9. Crazy Dave Number 23

    Crazy Dave Number 23 Methodless Madness Staff Member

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    11,257
    That reminds me, many of the people I have known who took out student loans also used that money for other things. For example, my friend English used it to pay her part of the rent in Kentucky, which may as well go toward a car. I couldn't guess what amount of money could be loaned to you.

    Most places in the US have terrible mass transit, if any at all; and so, most of us must have a car simply to work. For instance, in my town there are no buses whatsoever, and it would take me seven hours to walk downtown for appointments.
     
  10. LegendOfTheEpic

    LegendOfTheEpic Member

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    458
    Dave: I'm sure she could receive loans via FAFSA, but here's the problem: the money isn't really for tuition. Her tuition, actually, is free, given that she works for CUNY. However, she has preexisting student fees to pay back before she's eligible for such things. So, I don't thing FAFSA would work in that case.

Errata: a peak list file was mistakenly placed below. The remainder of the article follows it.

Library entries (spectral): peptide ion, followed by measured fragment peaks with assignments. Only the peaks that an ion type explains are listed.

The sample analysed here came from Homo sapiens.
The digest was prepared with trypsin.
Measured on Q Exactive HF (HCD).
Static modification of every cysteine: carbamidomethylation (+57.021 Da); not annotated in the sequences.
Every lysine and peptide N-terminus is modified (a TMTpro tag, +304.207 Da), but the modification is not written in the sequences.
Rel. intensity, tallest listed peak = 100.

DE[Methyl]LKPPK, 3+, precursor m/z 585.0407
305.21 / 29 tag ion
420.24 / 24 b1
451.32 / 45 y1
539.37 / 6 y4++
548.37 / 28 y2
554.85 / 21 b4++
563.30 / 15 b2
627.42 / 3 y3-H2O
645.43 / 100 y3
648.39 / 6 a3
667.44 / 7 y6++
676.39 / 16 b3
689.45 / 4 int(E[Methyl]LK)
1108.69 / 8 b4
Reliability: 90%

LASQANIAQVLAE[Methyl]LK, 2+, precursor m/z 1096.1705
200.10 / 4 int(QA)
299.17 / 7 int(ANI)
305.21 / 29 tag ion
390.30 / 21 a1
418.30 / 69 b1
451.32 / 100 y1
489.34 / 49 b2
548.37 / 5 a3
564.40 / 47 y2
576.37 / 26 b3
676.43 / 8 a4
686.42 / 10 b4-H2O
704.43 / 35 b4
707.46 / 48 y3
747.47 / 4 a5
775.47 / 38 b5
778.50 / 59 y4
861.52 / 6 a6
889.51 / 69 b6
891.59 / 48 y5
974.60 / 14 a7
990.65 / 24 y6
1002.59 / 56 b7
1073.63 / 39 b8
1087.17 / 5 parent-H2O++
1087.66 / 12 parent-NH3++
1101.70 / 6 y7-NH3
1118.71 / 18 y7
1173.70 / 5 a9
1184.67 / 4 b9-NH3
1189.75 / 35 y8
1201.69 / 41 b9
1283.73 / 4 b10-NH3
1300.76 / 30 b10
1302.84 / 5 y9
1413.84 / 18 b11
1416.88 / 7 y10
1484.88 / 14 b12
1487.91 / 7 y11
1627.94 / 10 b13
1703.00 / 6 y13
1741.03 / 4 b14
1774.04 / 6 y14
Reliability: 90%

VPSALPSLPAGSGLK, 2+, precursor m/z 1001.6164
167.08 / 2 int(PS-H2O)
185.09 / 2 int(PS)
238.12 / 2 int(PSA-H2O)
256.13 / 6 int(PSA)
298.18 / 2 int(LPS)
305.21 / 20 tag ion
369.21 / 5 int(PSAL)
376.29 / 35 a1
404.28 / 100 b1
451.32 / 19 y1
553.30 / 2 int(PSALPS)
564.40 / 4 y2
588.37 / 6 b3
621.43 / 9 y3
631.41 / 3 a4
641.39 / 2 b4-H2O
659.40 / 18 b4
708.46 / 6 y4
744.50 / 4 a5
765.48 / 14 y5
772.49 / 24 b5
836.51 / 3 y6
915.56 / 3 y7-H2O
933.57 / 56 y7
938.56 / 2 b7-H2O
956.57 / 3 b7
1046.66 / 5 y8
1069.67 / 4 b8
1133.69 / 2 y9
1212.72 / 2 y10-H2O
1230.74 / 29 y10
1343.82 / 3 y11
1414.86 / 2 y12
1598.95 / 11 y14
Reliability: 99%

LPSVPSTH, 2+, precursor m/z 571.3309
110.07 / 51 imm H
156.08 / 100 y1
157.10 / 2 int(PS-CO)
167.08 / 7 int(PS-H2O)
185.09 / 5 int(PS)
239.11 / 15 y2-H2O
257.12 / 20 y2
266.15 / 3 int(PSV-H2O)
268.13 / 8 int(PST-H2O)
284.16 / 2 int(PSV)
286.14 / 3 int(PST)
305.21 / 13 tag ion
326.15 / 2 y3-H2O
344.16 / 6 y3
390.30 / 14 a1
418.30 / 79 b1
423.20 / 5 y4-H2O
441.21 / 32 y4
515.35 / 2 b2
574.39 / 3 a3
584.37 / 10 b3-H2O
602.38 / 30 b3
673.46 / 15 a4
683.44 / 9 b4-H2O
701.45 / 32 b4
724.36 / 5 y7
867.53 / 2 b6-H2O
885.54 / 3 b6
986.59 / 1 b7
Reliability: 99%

Fa Shi: I live in New York. For all intents and purposes, the public transportation system is perfectly acceptable here. The problem, of course, is that I don't live in Manhattan, which lowers the convenience of said system. Also, I need the vehicle for work. I sometimes transport large quantities of equipment from place to place.

    Also, owning a house before owning a car in New York is... pretty much impossible. If that were the case, I wouldn't own a car until I was in my thirties.